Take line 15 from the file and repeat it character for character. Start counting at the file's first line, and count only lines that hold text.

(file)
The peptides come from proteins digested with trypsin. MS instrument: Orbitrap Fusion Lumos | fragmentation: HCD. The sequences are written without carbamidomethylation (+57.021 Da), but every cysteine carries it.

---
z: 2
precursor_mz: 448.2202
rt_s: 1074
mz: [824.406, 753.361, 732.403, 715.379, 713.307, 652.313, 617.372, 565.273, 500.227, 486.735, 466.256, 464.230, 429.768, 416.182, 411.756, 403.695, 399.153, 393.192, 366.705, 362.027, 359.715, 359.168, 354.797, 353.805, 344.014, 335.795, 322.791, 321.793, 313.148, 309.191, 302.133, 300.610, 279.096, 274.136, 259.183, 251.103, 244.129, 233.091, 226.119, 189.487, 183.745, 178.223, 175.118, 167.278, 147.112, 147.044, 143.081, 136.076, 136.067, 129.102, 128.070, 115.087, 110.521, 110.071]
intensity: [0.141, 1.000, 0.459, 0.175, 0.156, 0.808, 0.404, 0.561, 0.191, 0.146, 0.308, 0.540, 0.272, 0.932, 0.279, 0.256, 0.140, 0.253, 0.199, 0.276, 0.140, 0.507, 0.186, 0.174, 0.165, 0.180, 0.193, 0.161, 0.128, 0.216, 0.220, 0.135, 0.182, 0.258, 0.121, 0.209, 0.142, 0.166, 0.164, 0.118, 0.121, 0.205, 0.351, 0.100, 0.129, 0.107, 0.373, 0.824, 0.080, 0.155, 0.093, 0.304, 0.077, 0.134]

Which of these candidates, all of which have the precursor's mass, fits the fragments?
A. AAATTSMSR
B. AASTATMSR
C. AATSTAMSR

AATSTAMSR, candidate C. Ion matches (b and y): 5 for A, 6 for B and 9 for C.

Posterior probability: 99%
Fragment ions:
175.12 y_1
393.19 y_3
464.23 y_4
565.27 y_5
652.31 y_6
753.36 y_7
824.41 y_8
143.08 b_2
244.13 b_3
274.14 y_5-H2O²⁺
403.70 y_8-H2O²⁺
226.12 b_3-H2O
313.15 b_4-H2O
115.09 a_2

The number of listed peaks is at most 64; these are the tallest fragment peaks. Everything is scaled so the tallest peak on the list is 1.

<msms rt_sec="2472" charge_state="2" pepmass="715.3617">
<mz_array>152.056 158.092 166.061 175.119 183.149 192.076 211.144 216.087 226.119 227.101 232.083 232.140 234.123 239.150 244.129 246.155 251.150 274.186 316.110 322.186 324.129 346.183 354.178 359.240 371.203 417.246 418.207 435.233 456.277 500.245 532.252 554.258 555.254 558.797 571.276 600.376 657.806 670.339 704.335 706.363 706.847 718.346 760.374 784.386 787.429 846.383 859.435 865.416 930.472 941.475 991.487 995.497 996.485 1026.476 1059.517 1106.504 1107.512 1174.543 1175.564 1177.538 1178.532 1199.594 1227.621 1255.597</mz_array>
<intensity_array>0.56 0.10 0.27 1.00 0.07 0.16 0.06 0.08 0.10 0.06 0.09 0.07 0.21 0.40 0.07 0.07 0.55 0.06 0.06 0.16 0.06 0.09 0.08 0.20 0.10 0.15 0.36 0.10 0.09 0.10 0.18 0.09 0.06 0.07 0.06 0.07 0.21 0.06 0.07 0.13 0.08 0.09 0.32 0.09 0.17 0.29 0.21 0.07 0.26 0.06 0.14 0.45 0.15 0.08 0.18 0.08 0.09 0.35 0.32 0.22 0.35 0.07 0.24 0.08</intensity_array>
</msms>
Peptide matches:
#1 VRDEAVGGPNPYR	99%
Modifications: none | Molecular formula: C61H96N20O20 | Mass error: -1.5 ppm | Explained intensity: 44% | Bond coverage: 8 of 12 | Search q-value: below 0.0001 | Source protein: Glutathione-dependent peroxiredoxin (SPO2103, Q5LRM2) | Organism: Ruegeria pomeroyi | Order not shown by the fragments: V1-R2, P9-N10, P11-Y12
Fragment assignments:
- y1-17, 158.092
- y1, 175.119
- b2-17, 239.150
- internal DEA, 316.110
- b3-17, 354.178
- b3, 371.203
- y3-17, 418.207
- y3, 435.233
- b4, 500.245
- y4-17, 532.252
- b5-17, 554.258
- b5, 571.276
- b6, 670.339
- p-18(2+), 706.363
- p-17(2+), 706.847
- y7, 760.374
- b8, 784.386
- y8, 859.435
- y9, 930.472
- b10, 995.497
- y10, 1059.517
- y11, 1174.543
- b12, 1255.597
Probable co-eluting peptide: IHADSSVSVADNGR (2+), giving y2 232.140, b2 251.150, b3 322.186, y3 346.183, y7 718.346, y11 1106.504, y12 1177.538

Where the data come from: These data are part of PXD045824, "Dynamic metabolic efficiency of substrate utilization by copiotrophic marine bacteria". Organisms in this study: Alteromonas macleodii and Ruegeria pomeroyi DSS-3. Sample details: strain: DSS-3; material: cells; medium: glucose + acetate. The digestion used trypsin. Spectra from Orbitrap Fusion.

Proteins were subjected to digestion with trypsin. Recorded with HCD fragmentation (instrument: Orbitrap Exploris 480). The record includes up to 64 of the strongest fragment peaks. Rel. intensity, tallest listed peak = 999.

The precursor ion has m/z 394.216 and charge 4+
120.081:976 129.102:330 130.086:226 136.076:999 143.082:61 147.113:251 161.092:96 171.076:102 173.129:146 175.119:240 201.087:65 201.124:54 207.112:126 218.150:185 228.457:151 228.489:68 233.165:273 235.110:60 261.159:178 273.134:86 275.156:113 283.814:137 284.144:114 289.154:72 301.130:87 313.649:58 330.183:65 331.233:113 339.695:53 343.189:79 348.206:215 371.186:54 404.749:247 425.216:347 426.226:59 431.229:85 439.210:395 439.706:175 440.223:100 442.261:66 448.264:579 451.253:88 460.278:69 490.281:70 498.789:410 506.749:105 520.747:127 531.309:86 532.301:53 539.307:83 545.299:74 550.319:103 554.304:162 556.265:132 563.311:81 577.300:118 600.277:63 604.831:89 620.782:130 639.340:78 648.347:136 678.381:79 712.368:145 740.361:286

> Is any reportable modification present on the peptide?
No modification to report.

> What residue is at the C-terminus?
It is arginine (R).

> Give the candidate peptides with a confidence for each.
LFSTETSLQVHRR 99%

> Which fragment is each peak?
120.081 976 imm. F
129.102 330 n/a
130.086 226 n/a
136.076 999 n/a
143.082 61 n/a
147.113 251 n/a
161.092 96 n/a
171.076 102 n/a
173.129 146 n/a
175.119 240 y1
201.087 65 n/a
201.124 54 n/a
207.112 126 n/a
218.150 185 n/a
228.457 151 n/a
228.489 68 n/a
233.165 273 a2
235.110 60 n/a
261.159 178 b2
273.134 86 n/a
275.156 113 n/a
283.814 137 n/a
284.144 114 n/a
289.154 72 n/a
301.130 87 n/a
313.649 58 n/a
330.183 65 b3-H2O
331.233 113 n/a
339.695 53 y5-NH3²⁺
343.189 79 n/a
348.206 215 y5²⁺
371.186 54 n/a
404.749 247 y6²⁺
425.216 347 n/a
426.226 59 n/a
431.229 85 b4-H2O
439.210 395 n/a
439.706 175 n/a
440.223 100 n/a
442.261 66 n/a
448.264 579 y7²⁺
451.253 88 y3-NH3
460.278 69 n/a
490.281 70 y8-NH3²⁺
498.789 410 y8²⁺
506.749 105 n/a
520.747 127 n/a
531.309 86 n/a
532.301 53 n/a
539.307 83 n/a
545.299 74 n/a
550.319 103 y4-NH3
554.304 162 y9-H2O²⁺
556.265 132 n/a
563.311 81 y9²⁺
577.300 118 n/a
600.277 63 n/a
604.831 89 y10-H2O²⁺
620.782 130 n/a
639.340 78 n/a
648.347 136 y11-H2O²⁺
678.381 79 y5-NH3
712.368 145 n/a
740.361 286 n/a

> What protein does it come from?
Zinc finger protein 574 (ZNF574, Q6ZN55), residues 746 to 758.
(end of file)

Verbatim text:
175.12 y_1